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This is a question PE Lessons

For some they may have been the highlight of the school week, but all we remember is a never-ending series of punishments involving inappropriate nudity and climbing up ropes until you wet yourself.

Tell us about your PE lessons and the psychotics who taught them.

(, Thu 19 Nov 2009, 17:36)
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Sports day, primary school, about 15 years ago.
At a guess. That would put me at 6, an age suitable so as not to feel embarrassed about this story. Probably closer to 10.

Being that long ago, I have few recollections, but this bit sticks out in my memory like a jagged spear in my side, going septic.

The sack race. Perhaps the most highly regarded race of a primary schools’ sports day, it is infinitely more interesting than the 100m dash, just involving running, and a million miles better than the egg and spoon race, just involving walking (and eggs). The sack race combines stamina, agility, and the ability to hop in a sporting piece of inspiration.

I might be slightly over-playing it. Suffice to say I quite liked the sack race.

I was never the fastest runner or anything like that in my school. I had a bloody good eye and a strong arm so I would go on to hold throwing records at my schools for the next 10 years, and enjoyed cricket et al. But I wasn’t slight and sleek, I was a bit chubby and frankly just not that aerodynamic. So when I stepped up to the line, sweaty hands clenched around the lip of my sack as tight as I could muster, I wasn’t exactly brimming with confidence. I remember 2 competitors – Luke – a decent friend, but not a sporting hero. Frankly I even fancied MY chances against him. The other, Craig, I wasn’t quite so confident. He was a renowned runner, and excelled at most things sporting. He had taken home many a ‘1st place’ rosette while I stumbled back with a scraped knee and a ‘Great effort’ bow pinned to my polo shirt.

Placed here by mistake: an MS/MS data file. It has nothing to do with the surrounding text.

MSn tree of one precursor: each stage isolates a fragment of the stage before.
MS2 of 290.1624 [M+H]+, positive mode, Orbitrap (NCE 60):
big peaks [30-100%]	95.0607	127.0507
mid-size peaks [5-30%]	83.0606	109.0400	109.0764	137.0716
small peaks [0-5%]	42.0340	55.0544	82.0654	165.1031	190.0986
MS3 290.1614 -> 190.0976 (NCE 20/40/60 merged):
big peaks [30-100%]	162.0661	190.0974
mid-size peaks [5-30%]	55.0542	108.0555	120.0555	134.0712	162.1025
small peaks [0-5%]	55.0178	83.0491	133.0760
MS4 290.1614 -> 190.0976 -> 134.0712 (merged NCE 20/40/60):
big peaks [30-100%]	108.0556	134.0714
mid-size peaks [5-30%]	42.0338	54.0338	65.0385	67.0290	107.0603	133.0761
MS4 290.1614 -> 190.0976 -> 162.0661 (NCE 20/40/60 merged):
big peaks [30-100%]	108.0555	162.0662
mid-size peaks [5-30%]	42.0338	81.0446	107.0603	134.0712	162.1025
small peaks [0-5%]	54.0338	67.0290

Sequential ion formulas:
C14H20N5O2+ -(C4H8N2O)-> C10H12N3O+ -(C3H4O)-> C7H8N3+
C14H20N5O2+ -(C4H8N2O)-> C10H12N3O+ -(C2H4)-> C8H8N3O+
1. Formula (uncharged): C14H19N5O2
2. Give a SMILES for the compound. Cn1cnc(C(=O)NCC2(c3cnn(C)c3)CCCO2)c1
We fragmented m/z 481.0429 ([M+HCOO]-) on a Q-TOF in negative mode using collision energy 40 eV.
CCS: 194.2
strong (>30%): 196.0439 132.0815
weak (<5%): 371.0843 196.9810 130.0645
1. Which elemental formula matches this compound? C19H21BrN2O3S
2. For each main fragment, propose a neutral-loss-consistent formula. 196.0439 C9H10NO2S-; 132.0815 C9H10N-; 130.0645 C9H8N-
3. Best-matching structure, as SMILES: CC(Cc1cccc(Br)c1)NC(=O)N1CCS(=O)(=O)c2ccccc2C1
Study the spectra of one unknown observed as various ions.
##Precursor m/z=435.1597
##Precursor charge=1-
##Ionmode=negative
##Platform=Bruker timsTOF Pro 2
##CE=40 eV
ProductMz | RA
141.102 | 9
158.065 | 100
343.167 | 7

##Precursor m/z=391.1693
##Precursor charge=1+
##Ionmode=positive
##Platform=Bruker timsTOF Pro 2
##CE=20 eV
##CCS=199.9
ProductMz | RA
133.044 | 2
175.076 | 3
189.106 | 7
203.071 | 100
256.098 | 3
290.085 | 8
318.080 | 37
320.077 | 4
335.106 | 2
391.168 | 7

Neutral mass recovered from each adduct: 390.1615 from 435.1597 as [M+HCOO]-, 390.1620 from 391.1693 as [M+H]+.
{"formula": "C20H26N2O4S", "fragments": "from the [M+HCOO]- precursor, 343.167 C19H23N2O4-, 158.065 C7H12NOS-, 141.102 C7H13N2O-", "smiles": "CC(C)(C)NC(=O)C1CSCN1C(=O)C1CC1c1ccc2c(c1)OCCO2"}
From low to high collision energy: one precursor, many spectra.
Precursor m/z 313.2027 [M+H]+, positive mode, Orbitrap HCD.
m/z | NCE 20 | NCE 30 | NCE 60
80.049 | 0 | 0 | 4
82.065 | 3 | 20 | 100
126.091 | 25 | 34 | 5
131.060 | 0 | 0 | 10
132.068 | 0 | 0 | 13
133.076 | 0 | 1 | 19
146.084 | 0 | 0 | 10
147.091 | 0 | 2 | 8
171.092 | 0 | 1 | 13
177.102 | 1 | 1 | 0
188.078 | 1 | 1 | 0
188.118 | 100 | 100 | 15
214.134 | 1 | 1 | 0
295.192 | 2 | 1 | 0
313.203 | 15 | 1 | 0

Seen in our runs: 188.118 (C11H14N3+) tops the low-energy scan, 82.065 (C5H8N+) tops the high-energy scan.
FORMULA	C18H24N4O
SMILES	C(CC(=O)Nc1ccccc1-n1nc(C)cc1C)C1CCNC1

Still, despite my poor odds against such a specimen of athletic prowess, I was ready to go. The parents were loving the sack race, if possible, even more than me. I was charged and ready, and I looked down the line of chanting parents – my lane being closest to them – to see my mum and Luke’s mum cheering with everyone else, anticipating the whistle. I fixed my eyes on them and heard the blast. I was off, working my legs as hard as I could. The line of parents cheering right into my face was disconcerting at best, but once I had gained some speed, they blurred into insignificance as the finish line beckoned.

I chanced a look over my shoulder and saw them all – Luke was well out of the running, slowly jumping in his sack, making little to no progress, his little face gurning in concentration. Craig on the other hand, he was fucking close - but most importantly, still behind me. I returned my view to the front, and stepped it up a notch. Going as far as I could with each jump, not wasting any energy. I passed my mum, gave her a quick, nervous look as she screamed, and returned my eyes to the finish. It was a matter of meters now.

I could feel Craig baring down on me from behind, his springy legs and less than ample frame working to his advantage. I, on the other hand, was fucking knackered. I had pushed so hard, but I wasn’t about the lose this without a fight. I carried on my stupendous efforts, already hearing the chanting of my name as I was borne aloft and carried inside the school for squash and biscuits. Until I felt that horribly ungainly feeling – you know where you’re running like a bat out of hell, but your legs lose rhythm and can’t keep up with your speed any more? Imagine that, in a sack.

I just had no chance. My hands were gripped eternally to the sack, my legs were tangled amongst each other, and there was nothing else left but to let it happen. I felt, hard, onto the cracked earth. The distance left to the line was such that when I fell, my head was basically touching the line. Not quite there, but one more step and I would be through the tape. I looked up through dusty vision and saw Craig hopping over the line. I saw the disappointment etched on my mums’ face. I tried getting up, but it was useless. The sack was now physically attached to my legs. I flailed on the floor as everyone else passed through, Luke hopping over last. Until I got up, disentangled myself from the sack, and crossed over the line, holding back the tears. My one chance to show everyone, and Craig in particular, that I did have an ounce of athleticism. I was hurt, humiliated, and not only did I not get to be borne aloft into the school for juice, I didn’t even have a fucking Second Place rosette. I got my usual ‘Great Job!’ sticker, not even worthy of my scorn.

You might chose to think of this as an over-embellished attempt at humour. But honestly, that was one of the most heart-breaking days of my young life.
(, Mon 23 Nov 2009, 16:49, 2 replies)
change the names
and you have written my story - all but the mum's face becaucse mine was always too busy to come
I clicked
(, Mon 23 Nov 2009, 18:46, closed)
I know the pain only too well
have a click
(, Mon 23 Nov 2009, 22:05, closed)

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